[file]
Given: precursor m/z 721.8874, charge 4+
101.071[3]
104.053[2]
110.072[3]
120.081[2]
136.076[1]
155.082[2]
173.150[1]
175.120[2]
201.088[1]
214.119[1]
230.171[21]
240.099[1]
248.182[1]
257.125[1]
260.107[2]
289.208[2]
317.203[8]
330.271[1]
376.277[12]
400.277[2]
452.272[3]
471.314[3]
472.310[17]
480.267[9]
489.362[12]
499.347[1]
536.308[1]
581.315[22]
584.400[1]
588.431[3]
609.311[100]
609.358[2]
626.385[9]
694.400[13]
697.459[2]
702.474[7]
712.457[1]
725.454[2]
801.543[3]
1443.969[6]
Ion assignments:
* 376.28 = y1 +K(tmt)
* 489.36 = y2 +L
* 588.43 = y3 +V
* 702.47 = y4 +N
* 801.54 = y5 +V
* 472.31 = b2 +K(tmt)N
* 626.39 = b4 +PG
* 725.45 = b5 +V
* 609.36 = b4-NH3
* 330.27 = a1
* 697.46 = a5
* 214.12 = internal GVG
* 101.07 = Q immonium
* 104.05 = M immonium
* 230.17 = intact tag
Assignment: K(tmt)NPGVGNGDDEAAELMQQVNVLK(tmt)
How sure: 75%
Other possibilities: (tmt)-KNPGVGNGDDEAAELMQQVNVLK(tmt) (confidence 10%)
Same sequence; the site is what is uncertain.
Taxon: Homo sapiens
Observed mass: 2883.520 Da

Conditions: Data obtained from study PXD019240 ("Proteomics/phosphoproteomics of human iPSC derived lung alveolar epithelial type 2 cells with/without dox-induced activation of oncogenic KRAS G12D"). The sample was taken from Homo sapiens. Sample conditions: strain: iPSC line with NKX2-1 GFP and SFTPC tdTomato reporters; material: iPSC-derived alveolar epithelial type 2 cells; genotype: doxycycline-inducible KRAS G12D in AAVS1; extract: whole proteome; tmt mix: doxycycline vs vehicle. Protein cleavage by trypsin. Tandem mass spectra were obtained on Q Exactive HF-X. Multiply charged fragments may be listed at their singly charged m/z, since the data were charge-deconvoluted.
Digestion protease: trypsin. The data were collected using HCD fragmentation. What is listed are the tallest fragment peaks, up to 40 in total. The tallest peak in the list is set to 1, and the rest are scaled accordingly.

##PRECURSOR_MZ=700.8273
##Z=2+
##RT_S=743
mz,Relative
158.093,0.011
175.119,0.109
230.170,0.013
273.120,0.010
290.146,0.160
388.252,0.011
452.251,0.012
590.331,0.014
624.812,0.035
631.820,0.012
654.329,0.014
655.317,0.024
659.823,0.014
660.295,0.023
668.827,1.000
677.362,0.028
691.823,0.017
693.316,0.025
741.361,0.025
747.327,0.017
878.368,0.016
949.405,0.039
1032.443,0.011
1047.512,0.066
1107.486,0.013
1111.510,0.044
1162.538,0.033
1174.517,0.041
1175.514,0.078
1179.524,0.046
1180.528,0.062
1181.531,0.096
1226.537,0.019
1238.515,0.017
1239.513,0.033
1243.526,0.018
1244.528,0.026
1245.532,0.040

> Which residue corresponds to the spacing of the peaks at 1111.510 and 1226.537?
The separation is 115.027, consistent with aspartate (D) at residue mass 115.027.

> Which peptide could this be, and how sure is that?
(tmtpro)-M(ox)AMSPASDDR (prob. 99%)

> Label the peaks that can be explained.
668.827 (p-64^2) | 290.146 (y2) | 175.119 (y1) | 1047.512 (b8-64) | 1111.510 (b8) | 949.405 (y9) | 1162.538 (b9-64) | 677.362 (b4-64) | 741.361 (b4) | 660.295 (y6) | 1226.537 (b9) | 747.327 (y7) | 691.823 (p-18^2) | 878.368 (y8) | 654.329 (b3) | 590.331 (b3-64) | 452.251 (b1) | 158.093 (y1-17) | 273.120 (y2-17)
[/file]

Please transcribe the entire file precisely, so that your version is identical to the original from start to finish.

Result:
Given: precursor m/z 721.8874, charge 4+
101.071[3]
104.053[2]
110.072[3]
120.081[2]
136.076[1]
155.082[2]
173.150[1]
175.120[2]
201.088[1]
214.119[1]
230.171[21]
240.099[1]
248.182[1]
257.125[1]
260.107[2]
289.208[2]
317.203[8]
330.271[1]
376.277[12]
400.277[2]
452.272[3]
471.314[3]
472.310[17]
480.267[9]
489.362[12]
499.347[1]
536.308[1]
581.315[22]
584.400[1]
588.431[3]
609.311[100]
609.358[2]
626.385[9]
694.400[13]
697.459[2]
702.474[7]
712.457[1]
725.454[2]
801.543[3]
1443.969[6]
Ion assignments:
* 376.28 = y1 +K(tmt)
* 489.36 = y2 +L
* 588.43 = y3 +V
* 702.47 = y4 +N
* 801.54 = y5 +V
* 472.31 = b2 +K(tmt)N
* 626.39 = b4 +PG
* 725.45 = b5 +V
* 609.36 = b4-NH3
* 330.27 = a1
* 697.46 = a5
* 214.12 = internal GVG
* 101.07 = Q immonium
* 104.05 = M immonium
* 230.17 = intact tag
Assignment: K(tmt)NPGVGNGDDEAAELMQQVNVLK(tmt)
How sure: 75%
Other possibilities: (tmt)-KNPGVGNGDDEAAELMQQVNVLK(tmt) (confidence 10%)
Same sequence; the site is what is uncertain.
Taxon: Homo sapiens
Observed mass: 2883.520 Da

Conditions: Data obtained from study PXD019240 ("Proteomics/phosphoproteomics of human iPSC derived lung alveolar epithelial type 2 cells with/without dox-induced activation of oncogenic KRAS G12D"). The sample was taken from Homo sapiens. Sample conditions: strain: iPSC line with NKX2-1 GFP and SFTPC tdTomato reporters; material: iPSC-derived alveolar epithelial type 2 cells; genotype: doxycycline-inducible KRAS G12D in AAVS1; extract: whole proteome; tmt mix: doxycycline vs vehicle. Protein cleavage by trypsin. Tandem mass spectra were obtained on Q Exactive HF-X. Multiply charged fragments may be listed at their singly charged m/z, since the data were charge-deconvoluted.
Digestion protease: trypsin. The data were collected using HCD fragmentation. What is listed are the tallest fragment peaks, up to 40 in total. The tallest peak in the list is set to 1, and the rest are scaled accordingly.

##PRECURSOR_MZ=700.8273
##Z=2+
##RT_S=743
mz,Relative
158.093,0.011
175.119,0.109
230.170,0.013
273.120,0.010
290.146,0.160
388.252,0.011
452.251,0.012
590.331,0.014
624.812,0.035
631.820,0.012
654.329,0.014
655.317,0.024
659.823,0.014
660.295,0.023
668.827,1.000
677.362,0.028
691.823,0.017
693.316,0.025
741.361,0.025
747.327,0.017
878.368,0.016
949.405,0.039
1032.443,0.011
1047.512,0.066
1107.486,0.013
1111.510,0.044
1162.538,0.033
1174.517,0.041
1175.514,0.078
1179.524,0.046
1180.528,0.062
1181.531,0.096
1226.537,0.019
1238.515,0.017
1239.513,0.033
1243.526,0.018
1244.528,0.026
1245.532,0.040

> Which residue corresponds to the spacing of the peaks at 1111.510 and 1226.537?
The separation is 115.027, consistent with aspartate (D) at residue mass 115.027.

> Which peptide could this be, and how sure is that?
(tmtpro)-M(ox)AMSPASDDR (prob. 99%)

> Label the peaks that can be explained.
668.827 (p-64^2) | 290.146 (y2) | 175.119 (y1) | 1047.512 (b8-64) | 1111.510 (b8) | 949.405 (y9) | 1162.538 (b9-64) | 677.362 (b4-64) | 741.361 (b4) | 660.295 (y6) | 1226.537 (b9) | 747.327 (y7) | 691.823 (p-18^2) | 878.368 (y8) | 654.329 (b3) | 590.331 (b3-64) | 452.251 (b1) | 158.093 (y1-17) | 273.120 (y2-17)